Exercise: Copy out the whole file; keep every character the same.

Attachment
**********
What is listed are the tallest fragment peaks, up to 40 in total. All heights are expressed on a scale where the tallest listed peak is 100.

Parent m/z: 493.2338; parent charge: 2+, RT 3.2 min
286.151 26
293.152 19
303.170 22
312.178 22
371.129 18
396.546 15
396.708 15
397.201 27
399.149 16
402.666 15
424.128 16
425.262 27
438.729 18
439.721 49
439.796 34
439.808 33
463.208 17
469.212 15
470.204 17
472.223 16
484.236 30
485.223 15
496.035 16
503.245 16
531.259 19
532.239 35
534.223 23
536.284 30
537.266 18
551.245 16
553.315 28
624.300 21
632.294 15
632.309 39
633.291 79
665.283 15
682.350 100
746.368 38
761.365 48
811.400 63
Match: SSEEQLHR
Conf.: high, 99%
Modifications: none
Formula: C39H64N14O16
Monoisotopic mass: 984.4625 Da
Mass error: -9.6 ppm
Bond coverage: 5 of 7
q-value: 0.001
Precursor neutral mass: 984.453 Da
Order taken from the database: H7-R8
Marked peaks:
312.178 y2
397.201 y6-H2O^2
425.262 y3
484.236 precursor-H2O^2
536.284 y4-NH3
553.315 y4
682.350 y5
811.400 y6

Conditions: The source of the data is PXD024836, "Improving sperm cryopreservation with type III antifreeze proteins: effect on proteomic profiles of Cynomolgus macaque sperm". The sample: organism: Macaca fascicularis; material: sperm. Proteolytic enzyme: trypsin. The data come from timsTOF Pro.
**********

What is listed are the tallest fragment peaks, up to 40 in total. All heights are expressed on a scale where the tallest listed peak is 100.

Parent m/z: 493.2338; parent charge: 2+, RT 3.2 min
286.151 26
293.152 19
303.170 22
312.178 22
371.129 18
396.546 15
396.708 15
397.201 27
399.149 16
402.666 15
424.128 16
425.262 27
438.729 18
439.721 49
439.796 34
439.808 33
463.208 17
469.212 15
470.204 17
472.223 16
484.236 30
485.223 15
496.035 16
503.245 16
531.259 19
532.239 35
534.223 23
536.284 30
537.266 18
551.245 16
553.315 28
624.300 21
632.294 15
632.309 39
633.291 79
665.283 15
682.350 100
746.368 38
761.365 48
811.400 63
Match: SSEEQLHR
Conf.: high, 99%
Modifications: none
Formula: C39H64N14O16
Monoisotopic mass: 984.4625 Da
Mass error: -9.6 ppm
Bond coverage: 5 of 7
q-value: 0.001
Precursor neutral mass: 984.453 Da
Order taken from the database: H7-R8
Marked peaks:
312.178 y2
397.201 y6-H2O^2
425.262 y3
484.236 precursor-H2O^2
536.284 y4-NH3
553.315 y4
682.350 y5
811.400 y6

Conditions: The source of the data is PXD024836, "Improving sperm cryopreservation with type III antifreeze proteins: effect on proteomic profiles of Cynomolgus macaque sperm". The sample: organism: Macaca fascicularis; material: sperm. Proteolytic enzyme: trypsin. The data come from timsTOF Pro.